Mufti Mohammad Sayeed: From India’s man in Kashmir to a champion of soft-separatism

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Late J&K CM Mufti Mohammad Sayeed
Late J&K CM Mufti Mohammad Sayeed

The passing of J&K Chief Minister Mufti Mohammad Sayeed has ended a political era in J&K that dated back to early years of the state’s contentious relationship with the Centre. Starting as a staunch integrationist leader in the sixties, working for J&K’s merger in India, Mufti died as a vocal champion of the need for an acceptable resolution of Kashmir between India and Pakistan.

Over the 53 years of his public life, Mufti was a witness and also a prime mover behind many a historical event in the state. In 1974 when Sheikh Mohammad Abdullah returned to mainstream following an accord between him and Indira Gandhi, Mufti was the State Congress chief. However, in 1977, Congress withdrew support to Sheikh. Mufti had a chance to become the chief minister at 41. But the Assembly was dissolved on Sheikh’s recommendation.

Similarly, in 1983 Assembly election, Mufti-led Congress won 24 of the 26 seats in Jammu. And NC under Farooq Abdullah almost swept the Valley, thereby forming a majority government on its own. But a year on, Mufti orchestrated a division not only in the NC but also in the Abdullah family, leading to the government’s fall. NC’s 13 lawmakers led by Farooq’s brother-in-law G M Shah rebelled and formed a government with the Congress supporting it from outside. Mufti still couldn’t become Chief Minister. He had to wait another 18 years.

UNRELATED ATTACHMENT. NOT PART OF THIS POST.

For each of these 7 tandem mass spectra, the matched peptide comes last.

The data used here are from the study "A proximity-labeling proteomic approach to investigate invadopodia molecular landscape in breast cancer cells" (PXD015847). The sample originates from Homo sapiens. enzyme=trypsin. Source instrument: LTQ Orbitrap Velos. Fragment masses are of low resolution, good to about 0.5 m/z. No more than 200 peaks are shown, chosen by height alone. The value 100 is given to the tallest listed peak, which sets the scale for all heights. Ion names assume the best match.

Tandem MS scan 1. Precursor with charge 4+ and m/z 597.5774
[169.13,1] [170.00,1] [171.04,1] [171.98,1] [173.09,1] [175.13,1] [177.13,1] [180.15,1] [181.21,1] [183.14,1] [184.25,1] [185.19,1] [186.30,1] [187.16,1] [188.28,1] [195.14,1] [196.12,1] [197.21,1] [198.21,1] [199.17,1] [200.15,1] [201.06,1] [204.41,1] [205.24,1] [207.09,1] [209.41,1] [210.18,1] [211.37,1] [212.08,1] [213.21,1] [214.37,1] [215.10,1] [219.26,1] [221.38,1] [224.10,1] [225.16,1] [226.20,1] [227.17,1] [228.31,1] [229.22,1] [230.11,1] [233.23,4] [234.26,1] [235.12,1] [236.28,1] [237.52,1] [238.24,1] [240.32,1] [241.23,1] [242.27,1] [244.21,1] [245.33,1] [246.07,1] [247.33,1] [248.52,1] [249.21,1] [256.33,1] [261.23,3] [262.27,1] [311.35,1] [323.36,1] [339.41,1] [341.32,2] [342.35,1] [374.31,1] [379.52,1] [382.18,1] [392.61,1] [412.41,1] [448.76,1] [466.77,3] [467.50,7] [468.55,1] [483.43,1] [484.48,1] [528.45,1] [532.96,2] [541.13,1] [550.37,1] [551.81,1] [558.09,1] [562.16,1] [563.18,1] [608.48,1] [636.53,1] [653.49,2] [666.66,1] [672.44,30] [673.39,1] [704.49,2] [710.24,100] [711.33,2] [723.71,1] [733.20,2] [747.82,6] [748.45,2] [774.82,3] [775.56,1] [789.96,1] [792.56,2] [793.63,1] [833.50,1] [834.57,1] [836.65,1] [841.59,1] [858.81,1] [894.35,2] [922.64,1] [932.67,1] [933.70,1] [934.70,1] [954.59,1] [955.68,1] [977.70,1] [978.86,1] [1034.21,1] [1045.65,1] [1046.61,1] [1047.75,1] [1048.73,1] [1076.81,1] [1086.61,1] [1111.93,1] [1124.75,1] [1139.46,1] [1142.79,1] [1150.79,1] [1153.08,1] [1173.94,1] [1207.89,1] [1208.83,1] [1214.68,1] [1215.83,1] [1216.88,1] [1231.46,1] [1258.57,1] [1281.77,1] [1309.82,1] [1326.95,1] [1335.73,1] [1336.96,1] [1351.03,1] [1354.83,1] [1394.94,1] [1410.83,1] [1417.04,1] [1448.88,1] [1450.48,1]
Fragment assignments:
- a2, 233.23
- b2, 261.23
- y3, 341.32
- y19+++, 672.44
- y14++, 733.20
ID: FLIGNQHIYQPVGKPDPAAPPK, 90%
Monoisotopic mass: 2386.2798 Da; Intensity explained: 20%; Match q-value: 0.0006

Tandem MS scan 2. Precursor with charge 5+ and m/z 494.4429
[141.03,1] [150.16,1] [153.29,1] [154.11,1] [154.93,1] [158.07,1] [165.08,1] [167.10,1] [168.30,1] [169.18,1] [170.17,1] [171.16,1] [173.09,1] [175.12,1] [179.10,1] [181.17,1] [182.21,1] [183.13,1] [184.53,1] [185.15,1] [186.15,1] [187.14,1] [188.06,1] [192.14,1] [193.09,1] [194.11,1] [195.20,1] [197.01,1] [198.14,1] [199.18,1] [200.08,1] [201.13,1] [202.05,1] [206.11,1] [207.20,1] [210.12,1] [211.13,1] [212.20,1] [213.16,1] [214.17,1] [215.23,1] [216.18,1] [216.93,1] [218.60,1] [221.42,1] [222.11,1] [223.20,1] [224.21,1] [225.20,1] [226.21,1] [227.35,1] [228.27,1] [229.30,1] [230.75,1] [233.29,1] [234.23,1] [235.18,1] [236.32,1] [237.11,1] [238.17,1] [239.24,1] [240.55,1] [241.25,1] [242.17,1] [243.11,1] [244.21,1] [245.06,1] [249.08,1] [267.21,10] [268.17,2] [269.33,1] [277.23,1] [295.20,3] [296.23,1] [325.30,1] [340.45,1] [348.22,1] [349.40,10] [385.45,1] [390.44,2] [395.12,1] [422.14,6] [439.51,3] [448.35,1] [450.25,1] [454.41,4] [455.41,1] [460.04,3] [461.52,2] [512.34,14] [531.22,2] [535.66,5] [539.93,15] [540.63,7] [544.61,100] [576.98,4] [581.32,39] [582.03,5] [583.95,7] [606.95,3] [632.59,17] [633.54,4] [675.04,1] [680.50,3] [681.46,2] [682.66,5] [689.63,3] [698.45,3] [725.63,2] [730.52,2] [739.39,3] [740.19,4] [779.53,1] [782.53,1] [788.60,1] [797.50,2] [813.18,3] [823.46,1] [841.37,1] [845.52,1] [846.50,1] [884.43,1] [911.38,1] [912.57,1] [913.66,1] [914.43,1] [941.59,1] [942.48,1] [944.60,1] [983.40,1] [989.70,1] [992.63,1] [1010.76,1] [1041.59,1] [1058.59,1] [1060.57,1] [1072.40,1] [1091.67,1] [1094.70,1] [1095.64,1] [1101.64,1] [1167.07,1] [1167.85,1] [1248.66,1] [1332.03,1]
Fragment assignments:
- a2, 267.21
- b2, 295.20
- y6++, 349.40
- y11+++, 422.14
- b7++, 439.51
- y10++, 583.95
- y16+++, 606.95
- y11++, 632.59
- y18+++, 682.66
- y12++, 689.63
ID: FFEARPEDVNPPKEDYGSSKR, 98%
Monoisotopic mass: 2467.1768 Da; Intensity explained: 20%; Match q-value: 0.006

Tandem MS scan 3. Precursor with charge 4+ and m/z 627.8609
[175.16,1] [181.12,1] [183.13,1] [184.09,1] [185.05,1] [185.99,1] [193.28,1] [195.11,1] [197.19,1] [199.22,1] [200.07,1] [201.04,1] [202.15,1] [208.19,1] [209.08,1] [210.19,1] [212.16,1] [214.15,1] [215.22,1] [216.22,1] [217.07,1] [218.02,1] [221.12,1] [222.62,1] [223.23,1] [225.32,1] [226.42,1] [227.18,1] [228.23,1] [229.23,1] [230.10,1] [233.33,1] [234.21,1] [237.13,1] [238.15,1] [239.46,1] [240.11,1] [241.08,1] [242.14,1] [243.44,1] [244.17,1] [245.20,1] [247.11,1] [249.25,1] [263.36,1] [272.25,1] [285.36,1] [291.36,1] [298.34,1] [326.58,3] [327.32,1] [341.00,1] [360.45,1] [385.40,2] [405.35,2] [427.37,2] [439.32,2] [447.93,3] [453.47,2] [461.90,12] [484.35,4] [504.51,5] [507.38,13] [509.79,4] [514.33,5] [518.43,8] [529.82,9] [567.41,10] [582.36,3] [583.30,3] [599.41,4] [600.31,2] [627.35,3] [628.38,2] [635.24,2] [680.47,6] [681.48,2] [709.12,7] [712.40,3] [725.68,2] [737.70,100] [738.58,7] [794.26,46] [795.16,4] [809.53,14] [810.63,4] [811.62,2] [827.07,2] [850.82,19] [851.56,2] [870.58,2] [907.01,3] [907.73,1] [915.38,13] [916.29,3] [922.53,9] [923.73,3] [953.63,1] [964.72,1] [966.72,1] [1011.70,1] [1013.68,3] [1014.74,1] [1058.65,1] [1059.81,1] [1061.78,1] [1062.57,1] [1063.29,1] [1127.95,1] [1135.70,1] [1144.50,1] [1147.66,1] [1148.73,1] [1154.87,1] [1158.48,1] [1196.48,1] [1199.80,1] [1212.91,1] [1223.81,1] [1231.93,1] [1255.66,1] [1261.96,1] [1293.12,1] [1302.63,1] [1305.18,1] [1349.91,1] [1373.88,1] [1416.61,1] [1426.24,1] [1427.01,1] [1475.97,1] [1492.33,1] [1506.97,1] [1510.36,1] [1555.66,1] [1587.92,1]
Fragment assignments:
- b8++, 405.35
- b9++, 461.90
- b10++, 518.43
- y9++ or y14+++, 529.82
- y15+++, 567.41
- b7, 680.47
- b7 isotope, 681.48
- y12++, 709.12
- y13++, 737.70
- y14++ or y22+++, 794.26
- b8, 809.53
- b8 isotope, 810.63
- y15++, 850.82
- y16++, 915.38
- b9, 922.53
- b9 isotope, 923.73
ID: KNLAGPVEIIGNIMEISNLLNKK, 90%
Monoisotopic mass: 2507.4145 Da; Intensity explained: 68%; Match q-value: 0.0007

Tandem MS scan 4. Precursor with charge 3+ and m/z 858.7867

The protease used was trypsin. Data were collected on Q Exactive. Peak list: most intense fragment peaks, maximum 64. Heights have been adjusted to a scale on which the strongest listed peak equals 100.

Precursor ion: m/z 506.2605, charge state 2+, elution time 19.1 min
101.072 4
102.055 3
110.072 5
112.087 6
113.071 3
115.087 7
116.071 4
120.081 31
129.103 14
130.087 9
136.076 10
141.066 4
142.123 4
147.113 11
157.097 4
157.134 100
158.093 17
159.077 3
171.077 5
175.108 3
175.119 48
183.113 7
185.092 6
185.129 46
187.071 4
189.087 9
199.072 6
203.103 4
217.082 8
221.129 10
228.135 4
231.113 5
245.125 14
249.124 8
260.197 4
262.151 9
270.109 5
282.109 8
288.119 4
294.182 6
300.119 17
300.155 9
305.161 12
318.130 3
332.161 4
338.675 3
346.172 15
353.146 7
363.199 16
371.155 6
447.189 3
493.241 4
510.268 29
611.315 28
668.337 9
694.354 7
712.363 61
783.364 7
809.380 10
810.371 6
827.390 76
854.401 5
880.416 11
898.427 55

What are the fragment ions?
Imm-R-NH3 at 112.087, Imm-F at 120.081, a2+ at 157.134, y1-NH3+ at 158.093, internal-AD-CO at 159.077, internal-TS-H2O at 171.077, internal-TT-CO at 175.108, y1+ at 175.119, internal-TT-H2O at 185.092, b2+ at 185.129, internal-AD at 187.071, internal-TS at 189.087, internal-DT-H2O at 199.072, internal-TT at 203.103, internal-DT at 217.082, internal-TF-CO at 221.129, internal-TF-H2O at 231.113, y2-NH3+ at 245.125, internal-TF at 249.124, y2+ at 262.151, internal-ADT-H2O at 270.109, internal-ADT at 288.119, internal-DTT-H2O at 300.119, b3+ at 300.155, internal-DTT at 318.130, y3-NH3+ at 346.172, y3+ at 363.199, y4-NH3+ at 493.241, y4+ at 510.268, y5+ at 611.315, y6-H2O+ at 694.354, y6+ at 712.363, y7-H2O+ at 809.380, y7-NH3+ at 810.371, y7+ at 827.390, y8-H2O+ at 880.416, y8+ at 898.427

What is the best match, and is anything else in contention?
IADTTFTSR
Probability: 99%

But in between he became the union tourism minister, resigning from the post following anti-Muslim riots in Meerut and later in 1989 became India’s first Muslim home minister in V P Singh-led National front government. But within five days of the government’s taking over, his daughter Rubaiya Sayeed was kidnapped by JKLF. The JKLF demanded the release of five militants in exchange for Rubaiya’s release. The government accepted the demand and freed the jailed militants.

Mufti only returned to the state in the early nineties when he fought the boycotted Lok Sabha elections on Congress ticket from Anantnag and won. However, Mufti enjoyed little political support in Valley, nor did he enjoy the confidence of the Congress High Command which he had rejoined after Jan Morcha fell apart. This was when in 1999 he resigned from Congress and floated People’s Democratic Party with his daughter Mehbooba at its helm.

And in 2002, against all expectations, the fledgeling PDP came from behind to win 16 seats in the Assembly polls. This was the first time ever that a Valley-based regional party fared so well against the then dominant National Conference which secured 28 seats, a drastic reduction from its 57 in 1996 polls. But with just 16 seats in the 87-member Assembly, Mufti went on to become the J&K Chief Minister for three years as part of a rotational arrangement with the ally Congress, with 21 seats, Panthers Party with 4 and a few independents.

And thus began Mufti’s new political innings, one which not only rehabilitated him in Kashmir where he was always regarded as a politician who represented New Delhi’s interests in Kashmir but also gave him his new political identity as a mainstream advocate of Kashmir’s nationalist sentiment.